More often than not I will have all the necessities in the fridge: a nub of Parmesan cheese, a few strips of bacon, definitely some eggs, and always the H-Mart gallon sized tub of kimchi that permanently resides on the bottom shelf. If we’ve grocery shopped that week, we will have remembered to purchase a few cartons of Sun Noodle fresh ramen, the exact brand that supplies noodles to most of the ramen joints in New York City, and the perfectly springy noodle for this dish. The whole thing cooks in just 15 minutes, minimizing time slaved over the stove and maximizing weeknight Netflix binging. —Irene Yoo
strips good, thick-slab bacon, cut into 1/4-inch strips
well-fermented kimchi, chopped
8 to 10 ounces
fresh ramen noodles, such as Sun Ramen, or any similar pasta
large organic, cage-free eggs
Parmesan cheese, grated, plus more for garnish
Freshly ground black pepper
Chopped scallions, optional
In This Recipe
Bring a pot of water to a boil. (I don't salt the water because Sun Ramen noodles are alkaline and the dish itself is already pretty salty, but if using other noodles, definitely salt your water once it comes to a boil.)
Meanwhile, in a separate pan, cook bacon over medium-low heat, stirring frequently until lightly crispy, 3 to 4 minutes. Remove and set aside, reserving about 2 tablespoons of fat in pan.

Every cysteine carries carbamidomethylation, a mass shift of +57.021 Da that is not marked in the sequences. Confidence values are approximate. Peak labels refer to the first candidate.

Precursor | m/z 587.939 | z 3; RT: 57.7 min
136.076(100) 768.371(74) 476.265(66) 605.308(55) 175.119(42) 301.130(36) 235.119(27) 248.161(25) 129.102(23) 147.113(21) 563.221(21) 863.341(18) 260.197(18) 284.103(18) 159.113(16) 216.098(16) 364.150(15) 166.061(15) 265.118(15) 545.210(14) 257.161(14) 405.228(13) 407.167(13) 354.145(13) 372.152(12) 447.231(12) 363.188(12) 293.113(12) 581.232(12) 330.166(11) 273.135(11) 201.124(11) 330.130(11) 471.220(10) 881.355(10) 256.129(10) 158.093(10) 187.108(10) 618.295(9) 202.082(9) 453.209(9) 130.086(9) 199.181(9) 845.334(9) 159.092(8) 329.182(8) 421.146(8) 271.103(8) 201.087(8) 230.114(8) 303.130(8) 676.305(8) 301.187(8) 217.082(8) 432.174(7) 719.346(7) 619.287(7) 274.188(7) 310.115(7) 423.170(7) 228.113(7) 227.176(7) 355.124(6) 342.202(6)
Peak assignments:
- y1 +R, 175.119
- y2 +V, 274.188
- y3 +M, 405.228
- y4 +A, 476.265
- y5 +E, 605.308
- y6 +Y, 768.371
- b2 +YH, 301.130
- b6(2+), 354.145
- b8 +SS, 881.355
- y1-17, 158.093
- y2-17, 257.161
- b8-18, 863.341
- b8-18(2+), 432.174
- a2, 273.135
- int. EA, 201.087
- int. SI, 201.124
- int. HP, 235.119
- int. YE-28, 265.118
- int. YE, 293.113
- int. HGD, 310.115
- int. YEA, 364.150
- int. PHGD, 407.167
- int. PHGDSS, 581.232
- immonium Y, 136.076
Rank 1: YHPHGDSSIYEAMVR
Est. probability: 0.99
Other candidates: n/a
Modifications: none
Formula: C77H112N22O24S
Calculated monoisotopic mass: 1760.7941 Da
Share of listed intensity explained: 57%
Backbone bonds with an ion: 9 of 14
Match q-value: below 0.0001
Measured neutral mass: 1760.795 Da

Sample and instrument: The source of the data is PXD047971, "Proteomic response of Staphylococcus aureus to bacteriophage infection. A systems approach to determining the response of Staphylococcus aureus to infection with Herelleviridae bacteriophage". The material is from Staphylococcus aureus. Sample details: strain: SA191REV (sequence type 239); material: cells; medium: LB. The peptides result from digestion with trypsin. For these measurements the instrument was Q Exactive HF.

Add chopped kimchi to the bacon fat and sauté over medium heat until softened and lightly caramelized, 3 to 4 minutes. Remove from heat and set aside with the bacon.
By now the water should be boiling. Add the noodles to the pot and cook according to package instructions.
As noodles are cooking, whisk together eggs, cheese, and black pepper in a bowl until combined.
When the noodles are done cooking, use a coffee mug with a handle to reserve about 1 cup's worth of pasta water.
Now you will have to work quickly! Drain noodles and add to the bowl with eggs, mixing quickly so the eggs don't scramble.
Once combined, add about 1/4 to 1/2 cup of pasta water, along with the cooked kimchi-bacon mixture. Mix thoroughly until the sauce comes together—it should be thick and creamy.
Add a few more cranks of black pepper and Parmesan cheese to taste. Divide among two serving bowls and top with chopped scallions if using. Serve immediately.
Irene runs a monthly Brooklyn-based pop-up series called Yooeating, with new takes on Korean home cooking, street food, and drinking culture by pairing with other culinary cuisines that feel like home.